Feedstock Seaweed and Algae

Bioplastic Feedstock 1st, 2nd and 3rd Generations

A Summary of Bioplastics Feedstock

First Generation Feedstock

The first generation Feedstock were the first crops and plants used to produce bioplastics. They’re rich in carbohydrate and can be consumed by humans and animals. First generation feedstock are the most efficient to produce bioplastics as they require less land to grow, and have a higher yield and “efficiency” than other feedstock generations.

We measure the efficiency of the crop-bioplastic relationship through following criteria: the annual carbohydrate yield per hectare and land used per ton of bioplastics. R&D and new production processes may improve the efficiency of a crop in the future.

Examples of first generation feedstock: corn, wheat, sugarcane, potato, sugar beet, rice and plant oil.

There’s a criticism towards first generation feedstock because of its potential competition with food and animal feed. In other words, they take away food destined for human or animal consumption. Media headlines were linking the rise of large biofuel plantations with rising food prices; the “Food vs Fuel” debate. The second generation feedstock was a solution to this polemic.

This criticism was more aimed at the bio-fuels sector than the bioplastics sector, but there seem to be an assumptive association between bio-fuels and bio-plastics. Not truly justified. However, the division of feedstock into 1st, 2nd and 3rd generation in the bioplastics sector was inspired and driven by the evolution in the biofuels sector.

Second Generation Feedstock

Second generation feedstock refers to crops and plants not suitable for human consumption (food) or animal consumption (feed). Second generation feedstock can be either non-food crops (cellulosic feedstock) or waste materials from 1st generation feedstock (e.g. waste vegetable oil).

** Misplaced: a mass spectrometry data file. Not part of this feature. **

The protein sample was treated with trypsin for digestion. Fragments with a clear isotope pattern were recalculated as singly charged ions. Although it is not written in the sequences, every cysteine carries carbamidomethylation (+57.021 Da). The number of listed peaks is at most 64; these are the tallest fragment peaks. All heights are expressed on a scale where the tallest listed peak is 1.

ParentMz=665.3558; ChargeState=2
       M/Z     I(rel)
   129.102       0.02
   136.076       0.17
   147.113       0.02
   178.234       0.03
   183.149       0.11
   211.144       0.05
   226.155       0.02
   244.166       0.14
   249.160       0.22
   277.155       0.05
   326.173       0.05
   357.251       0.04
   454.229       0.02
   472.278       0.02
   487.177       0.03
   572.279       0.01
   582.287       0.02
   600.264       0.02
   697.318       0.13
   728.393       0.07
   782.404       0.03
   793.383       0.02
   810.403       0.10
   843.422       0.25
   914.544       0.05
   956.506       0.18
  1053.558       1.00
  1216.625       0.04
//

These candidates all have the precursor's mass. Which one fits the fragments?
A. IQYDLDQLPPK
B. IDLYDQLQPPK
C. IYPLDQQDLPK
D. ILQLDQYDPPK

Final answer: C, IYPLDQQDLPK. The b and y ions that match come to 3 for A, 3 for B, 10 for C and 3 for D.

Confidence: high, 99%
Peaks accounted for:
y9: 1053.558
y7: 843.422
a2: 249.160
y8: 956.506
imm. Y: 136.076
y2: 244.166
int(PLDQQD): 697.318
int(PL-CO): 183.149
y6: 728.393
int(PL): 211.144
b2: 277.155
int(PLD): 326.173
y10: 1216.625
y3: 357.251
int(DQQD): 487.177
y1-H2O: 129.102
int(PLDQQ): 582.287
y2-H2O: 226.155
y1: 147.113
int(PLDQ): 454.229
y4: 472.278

Examples of second generation feedstock include: wood, short-rotation crops such as poplar, willow or miscanthus (elephant grass), wheat straw, bagasse, corncobs, palm fruit bunches and switch grass.

The “Food vs Fuel” polemic continued for non-food crops if grown on land destined for food production. The use of agricultural waste or residues would not constitute a direct conflict with food unless they’re residues from the first generation feedstock. Straw could eventually be considered as animal feed and part of the food chain.

Third Generation Feedstock

Third generation feedstock is biomass derived from algae.  There’s a difference between algae and seaweed:

  • Seaweeds are a group of algae
  • Diversity of algae is extremely high and incomparable with that of seaweeds.
  • Algae can be unicellular and multi-cellular, whereas seaweeds are only multi-cellular.
  • Seaweed are autotrophic, whereas some algal species rely on other external food materials.
  • Algae can be found in freshwater and marine waters, while seaweeds can only be found in seawaters.
  • Marine algae can live in shallow and deep waters, while seaweeds mostly inhabit shallow waters

Algae have a higher yield or efficiency than 1st and 2nd generation feedstock. They don’t need fertilisers, pesticides, herbicides or land. Seaweed bioplastics biodegrades within 12 weeks in soil and 5 hours in water. It may be that algae bioplastics will disrupt the bioplastics industry. The problems is that algae bioplastics is more expensive than traditional plastics.

CLOSING REMARKS

  • Algae bioplastics … has a strong USP
  • Using crops for bio-fuels has been blamed for rising food prices in the past. Can we blame the use of bio-chemicals for rising crop prices? You must be over estimating the production volume of bioplastics if you think so.
  • Can we blame bio-fuels and bio-chemicals for rising food prices? Do you think they have more impact than rising oil prices, weather and drought, wars and financial speculation on rising food prices?
  • Did you know that we used to burn crops to regulate food price in the past? To compensate over production. Do you think this practice has died out?
  • Did you know that it was President Bill Clinton who signed the Commodity Futures Modernization Act into law allowing investment banks and other financial actors to speculate on food.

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